Report: State School Finance Systems Underfund Highest Poverty School Districts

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Nearly all roads leading toward improving schools and student outcomes require investment, especially for disadvantaged and low-income students.

The newly released School Finance Indicators Database School Year 2015-2016 report shows that states vary widely in their distribution of educational resources.

“Resources in most states tend to be allocated non-progressively or even regressively, that is, higher-poverty districts do not receive more funds — and in some cases receive substantially less — than do lower-poverty districts, even controlling for factors that affect costs, such as regional wage variation, district size, and population density,” the report finds.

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A Counselor’s Thank You to Teachers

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Editor’s note:  This post was originally published on Admitted in May 2018. It’s being republished as part of NACAC’s Best of the Blog series and in celebration of National Teacher Appreciation Week. Teacher Appreciation Day is May 7 and Appreciation Week runs through Friday, May 10.

We hear about all the great teachers in the counseling office. The one who set the times tables to the tune of Pharrell Williams’ “Happy,” ensuring kids will remember them forever, even if it will take a while to get to eight times nine. Mr. Jones, the history teacher who dressed up like Benjamin Franklin for an entire week and never once broke character. The 10th grade English teacher who finally explained “i after e” in a way that made sense. When you put that much thought into a lesson, it makes for memorable teaching.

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Spots Still Available for Students at More Than 400 Colleges

More than 400 colleges and universities still have openings, financial aid, and housing available to qualified freshman and/or transfer students for the Fall 2019 semester, according to NACAC’s 32nd Annual College Openings Update.

Both public and private colleges and universities are included on the list.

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Michelle Obama Celebrates College Signing Day in LA

Courtesy of UCLA

Former First Lady Michelle Obama celebrated student success at Reach Higher’s fifth annual College Signing Day event Wednesday.

“I want you all to know, personally, you are about to make the best investment that you can possibly make. And that’s true whether you are going to a trade school or to the military or to a community college or to a four-year university,” Obama said to loud cheers.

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Imagine Grant Supports College Admission Program for Non-Native English Speakers

Courtesy of Robbie Cupps

For non-native English speakers, figuring out the college admission process often has an additional layer of challenges.

Robbie Cupps, a college and career counselor at Capital High School (ID), works in the Boise School District, which has a significant population of Spanish-speaking students.

Working with these students, she knew she had to take a different approach and a grant from the NACAC Imagine Fund helped make it possible.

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Bipartisan Bill Supports College Access for the Incarcerated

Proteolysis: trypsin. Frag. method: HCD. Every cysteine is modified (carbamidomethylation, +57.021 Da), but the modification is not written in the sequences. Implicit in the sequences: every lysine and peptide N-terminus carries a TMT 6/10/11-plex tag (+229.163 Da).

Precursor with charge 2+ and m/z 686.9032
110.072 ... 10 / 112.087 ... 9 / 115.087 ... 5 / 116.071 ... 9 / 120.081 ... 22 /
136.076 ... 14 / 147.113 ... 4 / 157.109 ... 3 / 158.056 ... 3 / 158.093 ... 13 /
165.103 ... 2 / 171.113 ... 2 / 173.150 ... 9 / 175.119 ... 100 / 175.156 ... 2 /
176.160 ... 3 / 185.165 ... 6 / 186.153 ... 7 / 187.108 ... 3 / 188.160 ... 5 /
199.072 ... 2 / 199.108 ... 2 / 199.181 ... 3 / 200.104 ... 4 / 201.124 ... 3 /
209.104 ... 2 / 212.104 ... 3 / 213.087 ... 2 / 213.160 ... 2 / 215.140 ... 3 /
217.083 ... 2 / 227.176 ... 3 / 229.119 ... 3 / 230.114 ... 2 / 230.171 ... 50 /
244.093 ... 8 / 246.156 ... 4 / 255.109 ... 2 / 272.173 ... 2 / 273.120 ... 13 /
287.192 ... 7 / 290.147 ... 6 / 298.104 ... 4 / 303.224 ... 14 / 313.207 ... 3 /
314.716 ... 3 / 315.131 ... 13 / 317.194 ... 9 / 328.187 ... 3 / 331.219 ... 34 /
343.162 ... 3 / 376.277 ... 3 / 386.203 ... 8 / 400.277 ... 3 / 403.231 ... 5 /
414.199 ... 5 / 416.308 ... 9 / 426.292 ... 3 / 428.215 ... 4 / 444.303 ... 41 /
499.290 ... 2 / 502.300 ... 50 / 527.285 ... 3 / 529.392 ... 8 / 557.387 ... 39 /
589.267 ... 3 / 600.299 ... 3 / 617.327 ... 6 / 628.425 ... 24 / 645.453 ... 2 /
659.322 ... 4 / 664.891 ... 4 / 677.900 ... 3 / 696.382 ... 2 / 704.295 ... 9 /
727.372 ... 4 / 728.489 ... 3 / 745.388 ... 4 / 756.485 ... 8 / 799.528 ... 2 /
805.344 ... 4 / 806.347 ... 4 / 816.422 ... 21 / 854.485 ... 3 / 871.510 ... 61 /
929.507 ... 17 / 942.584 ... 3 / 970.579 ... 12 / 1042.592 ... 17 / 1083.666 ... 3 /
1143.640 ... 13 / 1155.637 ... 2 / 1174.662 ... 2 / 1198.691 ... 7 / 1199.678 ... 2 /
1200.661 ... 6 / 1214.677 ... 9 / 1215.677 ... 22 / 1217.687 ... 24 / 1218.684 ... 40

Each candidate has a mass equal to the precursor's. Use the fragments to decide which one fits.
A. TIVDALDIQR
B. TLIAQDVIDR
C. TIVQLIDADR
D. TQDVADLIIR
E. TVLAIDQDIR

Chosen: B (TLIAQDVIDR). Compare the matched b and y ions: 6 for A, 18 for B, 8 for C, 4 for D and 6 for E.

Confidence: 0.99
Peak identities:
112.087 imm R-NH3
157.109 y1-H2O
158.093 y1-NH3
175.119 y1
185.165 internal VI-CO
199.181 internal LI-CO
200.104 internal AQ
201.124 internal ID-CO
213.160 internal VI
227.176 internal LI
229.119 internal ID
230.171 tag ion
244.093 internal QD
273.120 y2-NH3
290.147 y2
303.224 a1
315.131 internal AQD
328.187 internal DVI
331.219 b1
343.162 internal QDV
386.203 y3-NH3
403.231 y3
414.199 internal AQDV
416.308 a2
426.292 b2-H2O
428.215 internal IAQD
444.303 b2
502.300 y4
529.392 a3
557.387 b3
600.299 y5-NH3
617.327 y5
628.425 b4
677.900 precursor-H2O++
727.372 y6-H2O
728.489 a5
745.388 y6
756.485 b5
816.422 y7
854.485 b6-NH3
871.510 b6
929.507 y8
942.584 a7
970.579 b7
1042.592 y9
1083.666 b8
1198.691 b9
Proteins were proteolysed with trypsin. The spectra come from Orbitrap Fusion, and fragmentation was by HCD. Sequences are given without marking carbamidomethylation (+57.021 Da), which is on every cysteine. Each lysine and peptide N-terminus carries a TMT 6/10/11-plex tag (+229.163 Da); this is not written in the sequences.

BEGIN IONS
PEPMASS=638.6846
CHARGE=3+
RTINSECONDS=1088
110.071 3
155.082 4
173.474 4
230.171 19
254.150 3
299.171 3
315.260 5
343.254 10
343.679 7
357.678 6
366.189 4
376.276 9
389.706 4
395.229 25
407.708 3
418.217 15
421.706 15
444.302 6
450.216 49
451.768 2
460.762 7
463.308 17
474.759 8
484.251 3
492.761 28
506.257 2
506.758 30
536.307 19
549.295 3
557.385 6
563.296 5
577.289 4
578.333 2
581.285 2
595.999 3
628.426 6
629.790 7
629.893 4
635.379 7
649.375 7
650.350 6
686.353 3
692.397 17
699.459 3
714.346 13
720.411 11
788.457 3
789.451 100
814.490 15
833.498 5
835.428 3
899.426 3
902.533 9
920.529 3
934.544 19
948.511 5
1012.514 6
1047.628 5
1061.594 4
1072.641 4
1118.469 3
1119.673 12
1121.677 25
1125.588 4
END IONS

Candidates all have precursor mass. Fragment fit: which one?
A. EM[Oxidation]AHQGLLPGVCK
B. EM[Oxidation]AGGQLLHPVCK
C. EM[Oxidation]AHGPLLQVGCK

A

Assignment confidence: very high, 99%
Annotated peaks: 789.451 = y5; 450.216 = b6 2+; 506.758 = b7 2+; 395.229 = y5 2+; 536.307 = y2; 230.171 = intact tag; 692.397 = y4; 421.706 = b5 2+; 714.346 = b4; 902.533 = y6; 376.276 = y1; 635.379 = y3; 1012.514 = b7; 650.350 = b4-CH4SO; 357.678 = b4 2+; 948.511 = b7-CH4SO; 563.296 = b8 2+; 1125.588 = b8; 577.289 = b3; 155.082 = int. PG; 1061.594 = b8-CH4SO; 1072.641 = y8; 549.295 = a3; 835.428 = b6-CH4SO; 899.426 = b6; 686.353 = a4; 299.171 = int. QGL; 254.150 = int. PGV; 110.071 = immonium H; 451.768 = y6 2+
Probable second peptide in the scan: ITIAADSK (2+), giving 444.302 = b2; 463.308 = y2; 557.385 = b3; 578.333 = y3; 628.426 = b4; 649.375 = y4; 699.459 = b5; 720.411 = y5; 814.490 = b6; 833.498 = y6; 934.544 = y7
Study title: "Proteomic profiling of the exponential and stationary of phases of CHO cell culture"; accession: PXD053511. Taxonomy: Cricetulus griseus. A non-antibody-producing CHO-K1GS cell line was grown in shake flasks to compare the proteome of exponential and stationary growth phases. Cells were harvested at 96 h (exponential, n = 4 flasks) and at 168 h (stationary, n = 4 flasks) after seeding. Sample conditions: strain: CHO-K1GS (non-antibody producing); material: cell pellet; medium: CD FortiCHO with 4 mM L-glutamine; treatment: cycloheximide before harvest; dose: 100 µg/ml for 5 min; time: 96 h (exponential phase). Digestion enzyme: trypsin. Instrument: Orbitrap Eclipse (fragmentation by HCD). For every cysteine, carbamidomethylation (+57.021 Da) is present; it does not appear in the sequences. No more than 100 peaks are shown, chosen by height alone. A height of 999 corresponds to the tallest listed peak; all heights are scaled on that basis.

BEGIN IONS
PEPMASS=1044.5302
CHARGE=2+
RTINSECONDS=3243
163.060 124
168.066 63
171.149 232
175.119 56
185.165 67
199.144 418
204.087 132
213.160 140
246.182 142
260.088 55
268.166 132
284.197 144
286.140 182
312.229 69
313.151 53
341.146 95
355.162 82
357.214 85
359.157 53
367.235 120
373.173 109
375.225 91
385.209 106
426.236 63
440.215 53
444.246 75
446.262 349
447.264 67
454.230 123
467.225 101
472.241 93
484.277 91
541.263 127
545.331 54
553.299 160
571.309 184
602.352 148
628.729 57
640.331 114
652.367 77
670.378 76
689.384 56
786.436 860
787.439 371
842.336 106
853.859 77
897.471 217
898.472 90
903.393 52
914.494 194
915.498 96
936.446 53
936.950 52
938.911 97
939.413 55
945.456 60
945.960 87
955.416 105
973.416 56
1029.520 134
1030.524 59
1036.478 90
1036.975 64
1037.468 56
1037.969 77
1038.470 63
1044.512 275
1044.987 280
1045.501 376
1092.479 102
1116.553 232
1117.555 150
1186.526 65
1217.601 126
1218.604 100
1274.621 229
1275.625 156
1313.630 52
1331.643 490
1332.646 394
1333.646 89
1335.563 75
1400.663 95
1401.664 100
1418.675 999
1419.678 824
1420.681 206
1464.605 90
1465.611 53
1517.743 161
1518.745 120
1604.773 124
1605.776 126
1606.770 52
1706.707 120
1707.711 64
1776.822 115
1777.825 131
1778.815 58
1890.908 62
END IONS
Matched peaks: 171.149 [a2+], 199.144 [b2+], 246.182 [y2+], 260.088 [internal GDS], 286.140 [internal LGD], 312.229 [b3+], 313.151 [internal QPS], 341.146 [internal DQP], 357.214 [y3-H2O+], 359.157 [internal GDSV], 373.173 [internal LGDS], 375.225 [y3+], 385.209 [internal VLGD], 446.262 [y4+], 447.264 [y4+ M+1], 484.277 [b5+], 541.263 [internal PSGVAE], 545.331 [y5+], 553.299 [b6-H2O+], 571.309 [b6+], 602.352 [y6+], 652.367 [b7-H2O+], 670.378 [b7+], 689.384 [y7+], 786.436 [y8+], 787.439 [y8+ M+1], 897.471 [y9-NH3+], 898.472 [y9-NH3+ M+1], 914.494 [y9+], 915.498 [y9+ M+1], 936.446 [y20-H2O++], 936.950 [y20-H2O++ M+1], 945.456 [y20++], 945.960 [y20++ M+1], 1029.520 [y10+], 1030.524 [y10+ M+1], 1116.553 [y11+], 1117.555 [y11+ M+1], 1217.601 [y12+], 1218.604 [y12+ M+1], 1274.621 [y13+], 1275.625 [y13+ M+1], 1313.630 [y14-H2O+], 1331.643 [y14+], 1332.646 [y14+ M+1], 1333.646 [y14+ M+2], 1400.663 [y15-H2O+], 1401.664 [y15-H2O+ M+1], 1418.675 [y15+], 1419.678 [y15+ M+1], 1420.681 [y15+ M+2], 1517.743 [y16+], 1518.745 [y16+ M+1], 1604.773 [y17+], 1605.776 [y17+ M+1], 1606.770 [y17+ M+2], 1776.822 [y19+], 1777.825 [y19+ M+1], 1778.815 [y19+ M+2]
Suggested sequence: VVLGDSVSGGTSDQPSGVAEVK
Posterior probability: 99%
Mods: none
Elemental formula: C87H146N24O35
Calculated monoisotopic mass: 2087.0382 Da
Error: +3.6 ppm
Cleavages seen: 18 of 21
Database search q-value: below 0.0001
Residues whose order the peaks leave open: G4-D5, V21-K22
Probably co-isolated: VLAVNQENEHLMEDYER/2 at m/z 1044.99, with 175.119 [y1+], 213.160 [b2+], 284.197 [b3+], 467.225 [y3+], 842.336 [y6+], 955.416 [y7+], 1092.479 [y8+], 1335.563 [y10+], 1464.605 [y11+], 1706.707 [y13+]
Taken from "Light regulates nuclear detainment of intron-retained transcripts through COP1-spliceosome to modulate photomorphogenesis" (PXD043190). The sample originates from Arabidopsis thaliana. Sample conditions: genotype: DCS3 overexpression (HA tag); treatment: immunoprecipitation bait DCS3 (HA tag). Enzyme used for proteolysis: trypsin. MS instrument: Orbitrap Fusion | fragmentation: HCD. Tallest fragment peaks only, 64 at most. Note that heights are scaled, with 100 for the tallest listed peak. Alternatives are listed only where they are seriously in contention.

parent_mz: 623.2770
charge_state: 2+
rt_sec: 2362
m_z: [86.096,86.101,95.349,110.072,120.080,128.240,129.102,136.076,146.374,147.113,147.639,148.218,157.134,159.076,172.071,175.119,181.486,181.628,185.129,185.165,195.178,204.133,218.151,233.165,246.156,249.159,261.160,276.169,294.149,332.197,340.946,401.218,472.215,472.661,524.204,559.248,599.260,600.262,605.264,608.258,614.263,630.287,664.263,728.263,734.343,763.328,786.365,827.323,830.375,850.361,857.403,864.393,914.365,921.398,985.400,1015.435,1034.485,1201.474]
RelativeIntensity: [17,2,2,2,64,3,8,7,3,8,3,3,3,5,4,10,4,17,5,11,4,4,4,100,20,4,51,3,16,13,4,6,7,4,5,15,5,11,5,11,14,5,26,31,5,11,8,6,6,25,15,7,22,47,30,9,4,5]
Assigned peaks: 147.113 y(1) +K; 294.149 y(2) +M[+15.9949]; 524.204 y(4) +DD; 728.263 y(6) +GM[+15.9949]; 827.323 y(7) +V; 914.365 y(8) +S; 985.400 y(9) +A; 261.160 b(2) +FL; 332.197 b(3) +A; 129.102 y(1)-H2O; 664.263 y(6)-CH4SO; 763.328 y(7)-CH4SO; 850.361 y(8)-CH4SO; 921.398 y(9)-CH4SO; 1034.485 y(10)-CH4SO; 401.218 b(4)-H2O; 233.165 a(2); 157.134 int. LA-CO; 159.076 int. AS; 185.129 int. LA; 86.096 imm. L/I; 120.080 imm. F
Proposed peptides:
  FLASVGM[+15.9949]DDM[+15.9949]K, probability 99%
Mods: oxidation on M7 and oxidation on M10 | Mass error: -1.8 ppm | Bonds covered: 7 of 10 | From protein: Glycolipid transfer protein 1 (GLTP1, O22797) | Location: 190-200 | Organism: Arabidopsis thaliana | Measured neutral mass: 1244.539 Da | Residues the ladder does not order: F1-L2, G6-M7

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Higher education is often a pathway to finding a job, owning a home, and earning higher wages throughout a person’s lifetime.

But access to higher education for the nation’s prison population has faced significant challenges over the past few decades.

A new bipartisan bill making its way through Congress would restore Pell Grant eligibility for incarcerated individuals, giving many the ability to pay for higher education and workforce training.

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You Already Know This, But…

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The statistics on college acceptance rates don’t lie. They also don’t come as a surprise to people working in the college admission profession.

Although media coverage and parent perceptions can make it seem as though a handful of selective universities are the norm, most US colleges and universities admit a majority of students who apply.

NACAC’s State of College Admission report has proclaimed this for years, but a new study from Pew Research Center is backing it up and pushing its findings into the mainstream.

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Report: State Funding for Higher Ed Only Halfway Recovered from the Great Recession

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The losses of the Great Recession continue to haunt higher education. Despite five years of increases, state funding for higher education has only halfway reached pre-recession levels of funding. And as of 2017, public institutions in more than half of all US states are more reliant on tuition dollars than on public appropriations.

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Perspective: College Admission Leaves Low-Income Students Behind

Courtesy of Personal Statement

The college admission process is complex and the fight for equity and access within it is far from over.

Enoch Jemmott, now a senior at Queens College (NY), recently shared his experience as a low-income student navigating the college admission process in a The New York Times piece titled, “The Implicit Punishment of Daring to Go to College When Poor.”

“I came to realize that, in every step along the way, we had to do more because we had less,” Jemmott wrote.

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